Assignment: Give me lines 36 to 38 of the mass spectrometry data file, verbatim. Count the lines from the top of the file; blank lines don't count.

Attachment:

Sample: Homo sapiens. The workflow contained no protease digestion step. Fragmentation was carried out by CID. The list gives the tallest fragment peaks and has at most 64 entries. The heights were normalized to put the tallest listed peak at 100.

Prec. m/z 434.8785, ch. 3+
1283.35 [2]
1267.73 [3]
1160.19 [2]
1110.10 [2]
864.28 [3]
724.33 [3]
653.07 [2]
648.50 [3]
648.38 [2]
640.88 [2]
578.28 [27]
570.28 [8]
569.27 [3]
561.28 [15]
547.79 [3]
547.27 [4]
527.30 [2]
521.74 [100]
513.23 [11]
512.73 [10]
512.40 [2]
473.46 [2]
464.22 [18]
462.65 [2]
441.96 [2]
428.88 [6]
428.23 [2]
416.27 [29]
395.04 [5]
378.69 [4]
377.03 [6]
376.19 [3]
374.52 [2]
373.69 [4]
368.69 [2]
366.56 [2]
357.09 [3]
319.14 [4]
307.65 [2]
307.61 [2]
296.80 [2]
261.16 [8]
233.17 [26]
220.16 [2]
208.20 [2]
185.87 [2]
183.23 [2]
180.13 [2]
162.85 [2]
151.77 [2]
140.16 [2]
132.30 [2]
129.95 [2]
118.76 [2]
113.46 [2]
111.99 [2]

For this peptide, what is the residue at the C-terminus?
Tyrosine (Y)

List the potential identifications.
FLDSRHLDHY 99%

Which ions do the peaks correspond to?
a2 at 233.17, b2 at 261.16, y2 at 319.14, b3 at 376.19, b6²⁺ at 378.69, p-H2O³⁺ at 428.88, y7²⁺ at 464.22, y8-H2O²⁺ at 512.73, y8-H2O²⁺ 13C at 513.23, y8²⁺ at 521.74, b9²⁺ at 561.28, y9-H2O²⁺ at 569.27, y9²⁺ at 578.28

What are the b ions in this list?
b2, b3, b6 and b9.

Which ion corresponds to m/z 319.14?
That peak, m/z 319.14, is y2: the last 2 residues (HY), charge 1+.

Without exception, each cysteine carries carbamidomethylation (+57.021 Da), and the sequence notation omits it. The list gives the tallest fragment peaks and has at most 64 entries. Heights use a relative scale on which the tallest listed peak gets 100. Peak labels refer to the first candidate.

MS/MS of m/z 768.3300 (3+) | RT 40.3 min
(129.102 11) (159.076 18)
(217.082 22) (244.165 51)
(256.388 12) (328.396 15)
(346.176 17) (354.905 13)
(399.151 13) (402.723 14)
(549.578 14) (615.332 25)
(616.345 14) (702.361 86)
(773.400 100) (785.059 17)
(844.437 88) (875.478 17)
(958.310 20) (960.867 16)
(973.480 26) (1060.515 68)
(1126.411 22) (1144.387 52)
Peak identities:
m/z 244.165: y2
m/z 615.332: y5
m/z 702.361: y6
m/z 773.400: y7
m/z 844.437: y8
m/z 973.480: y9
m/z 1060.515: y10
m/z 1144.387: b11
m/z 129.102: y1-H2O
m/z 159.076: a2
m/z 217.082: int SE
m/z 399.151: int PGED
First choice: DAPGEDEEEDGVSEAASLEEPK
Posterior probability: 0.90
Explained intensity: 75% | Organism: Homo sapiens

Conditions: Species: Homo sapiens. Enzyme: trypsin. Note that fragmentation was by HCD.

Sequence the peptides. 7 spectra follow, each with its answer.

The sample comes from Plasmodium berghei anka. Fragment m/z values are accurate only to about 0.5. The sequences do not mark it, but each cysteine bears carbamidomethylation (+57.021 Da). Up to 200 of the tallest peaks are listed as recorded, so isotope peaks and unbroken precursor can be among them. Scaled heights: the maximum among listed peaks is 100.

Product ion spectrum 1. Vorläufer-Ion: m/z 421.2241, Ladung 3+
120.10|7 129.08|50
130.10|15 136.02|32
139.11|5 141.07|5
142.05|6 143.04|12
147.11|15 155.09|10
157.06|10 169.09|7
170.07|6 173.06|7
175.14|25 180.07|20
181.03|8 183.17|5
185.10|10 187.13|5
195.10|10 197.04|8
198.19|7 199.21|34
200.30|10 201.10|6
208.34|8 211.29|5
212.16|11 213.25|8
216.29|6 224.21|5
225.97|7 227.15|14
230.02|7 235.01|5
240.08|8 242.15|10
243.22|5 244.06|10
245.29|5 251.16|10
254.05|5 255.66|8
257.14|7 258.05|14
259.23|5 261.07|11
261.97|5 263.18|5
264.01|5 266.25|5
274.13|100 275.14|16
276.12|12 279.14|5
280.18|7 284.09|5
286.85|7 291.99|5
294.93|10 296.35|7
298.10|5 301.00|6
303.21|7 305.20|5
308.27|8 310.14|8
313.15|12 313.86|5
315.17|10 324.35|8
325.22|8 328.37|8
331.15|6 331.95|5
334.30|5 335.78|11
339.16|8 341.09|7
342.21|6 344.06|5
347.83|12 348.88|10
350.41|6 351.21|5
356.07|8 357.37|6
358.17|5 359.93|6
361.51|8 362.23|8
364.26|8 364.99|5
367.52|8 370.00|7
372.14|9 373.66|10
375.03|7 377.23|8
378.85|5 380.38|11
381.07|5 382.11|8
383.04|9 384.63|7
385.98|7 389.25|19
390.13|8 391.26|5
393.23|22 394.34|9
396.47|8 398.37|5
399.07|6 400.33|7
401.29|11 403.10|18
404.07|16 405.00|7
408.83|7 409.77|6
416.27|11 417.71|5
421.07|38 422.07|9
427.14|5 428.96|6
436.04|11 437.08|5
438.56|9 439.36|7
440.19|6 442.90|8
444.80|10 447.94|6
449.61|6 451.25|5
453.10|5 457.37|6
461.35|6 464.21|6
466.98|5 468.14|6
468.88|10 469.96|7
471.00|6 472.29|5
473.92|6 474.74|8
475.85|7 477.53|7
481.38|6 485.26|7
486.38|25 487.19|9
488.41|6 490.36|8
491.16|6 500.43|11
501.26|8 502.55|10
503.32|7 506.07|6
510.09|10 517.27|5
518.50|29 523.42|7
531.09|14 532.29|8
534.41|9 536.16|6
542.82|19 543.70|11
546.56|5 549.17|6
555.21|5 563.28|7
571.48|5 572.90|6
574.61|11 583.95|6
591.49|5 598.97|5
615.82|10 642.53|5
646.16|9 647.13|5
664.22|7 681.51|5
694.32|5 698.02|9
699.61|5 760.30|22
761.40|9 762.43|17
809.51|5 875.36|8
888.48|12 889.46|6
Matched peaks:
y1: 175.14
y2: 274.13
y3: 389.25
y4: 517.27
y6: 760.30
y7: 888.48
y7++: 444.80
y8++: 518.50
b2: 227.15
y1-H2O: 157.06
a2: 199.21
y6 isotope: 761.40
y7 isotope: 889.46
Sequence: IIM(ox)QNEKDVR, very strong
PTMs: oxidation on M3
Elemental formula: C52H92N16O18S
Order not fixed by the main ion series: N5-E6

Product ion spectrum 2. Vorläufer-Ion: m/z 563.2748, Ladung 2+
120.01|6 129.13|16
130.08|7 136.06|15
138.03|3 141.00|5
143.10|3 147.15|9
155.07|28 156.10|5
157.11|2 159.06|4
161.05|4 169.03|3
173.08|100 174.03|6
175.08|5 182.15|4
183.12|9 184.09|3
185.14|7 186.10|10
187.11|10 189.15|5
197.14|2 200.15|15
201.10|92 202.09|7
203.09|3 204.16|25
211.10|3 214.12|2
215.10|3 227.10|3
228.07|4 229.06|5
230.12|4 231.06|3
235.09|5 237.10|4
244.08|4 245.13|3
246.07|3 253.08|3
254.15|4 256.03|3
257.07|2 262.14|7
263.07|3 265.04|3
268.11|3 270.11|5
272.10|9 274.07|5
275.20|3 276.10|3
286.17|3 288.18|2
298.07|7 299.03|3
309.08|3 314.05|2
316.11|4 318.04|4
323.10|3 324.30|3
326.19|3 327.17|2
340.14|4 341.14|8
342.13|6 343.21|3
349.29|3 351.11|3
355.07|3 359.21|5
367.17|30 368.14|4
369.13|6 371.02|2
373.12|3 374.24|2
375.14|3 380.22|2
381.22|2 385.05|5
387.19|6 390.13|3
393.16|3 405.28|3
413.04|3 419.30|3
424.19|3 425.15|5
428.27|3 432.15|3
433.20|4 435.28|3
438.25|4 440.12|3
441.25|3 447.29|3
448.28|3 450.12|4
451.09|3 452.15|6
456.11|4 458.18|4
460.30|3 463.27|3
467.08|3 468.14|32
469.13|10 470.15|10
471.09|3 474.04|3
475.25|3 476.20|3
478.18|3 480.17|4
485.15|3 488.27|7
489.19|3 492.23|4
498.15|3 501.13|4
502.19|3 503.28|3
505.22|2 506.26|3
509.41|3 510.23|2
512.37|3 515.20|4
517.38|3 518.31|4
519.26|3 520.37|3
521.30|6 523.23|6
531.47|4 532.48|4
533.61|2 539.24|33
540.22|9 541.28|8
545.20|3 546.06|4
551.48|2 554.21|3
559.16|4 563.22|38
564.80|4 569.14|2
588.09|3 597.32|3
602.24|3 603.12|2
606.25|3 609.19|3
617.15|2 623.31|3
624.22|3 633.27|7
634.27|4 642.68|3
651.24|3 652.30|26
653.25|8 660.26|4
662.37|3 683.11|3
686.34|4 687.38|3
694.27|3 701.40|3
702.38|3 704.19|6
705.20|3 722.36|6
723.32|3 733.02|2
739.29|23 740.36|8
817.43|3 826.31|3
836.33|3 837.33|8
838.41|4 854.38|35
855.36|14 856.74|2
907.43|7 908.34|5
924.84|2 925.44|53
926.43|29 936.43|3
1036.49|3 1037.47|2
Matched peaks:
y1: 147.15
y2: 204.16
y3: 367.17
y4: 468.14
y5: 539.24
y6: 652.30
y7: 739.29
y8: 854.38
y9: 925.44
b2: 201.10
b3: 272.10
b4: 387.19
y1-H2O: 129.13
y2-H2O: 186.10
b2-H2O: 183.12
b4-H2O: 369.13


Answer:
373.69 [4]
368.69 [2]
366.56 [2]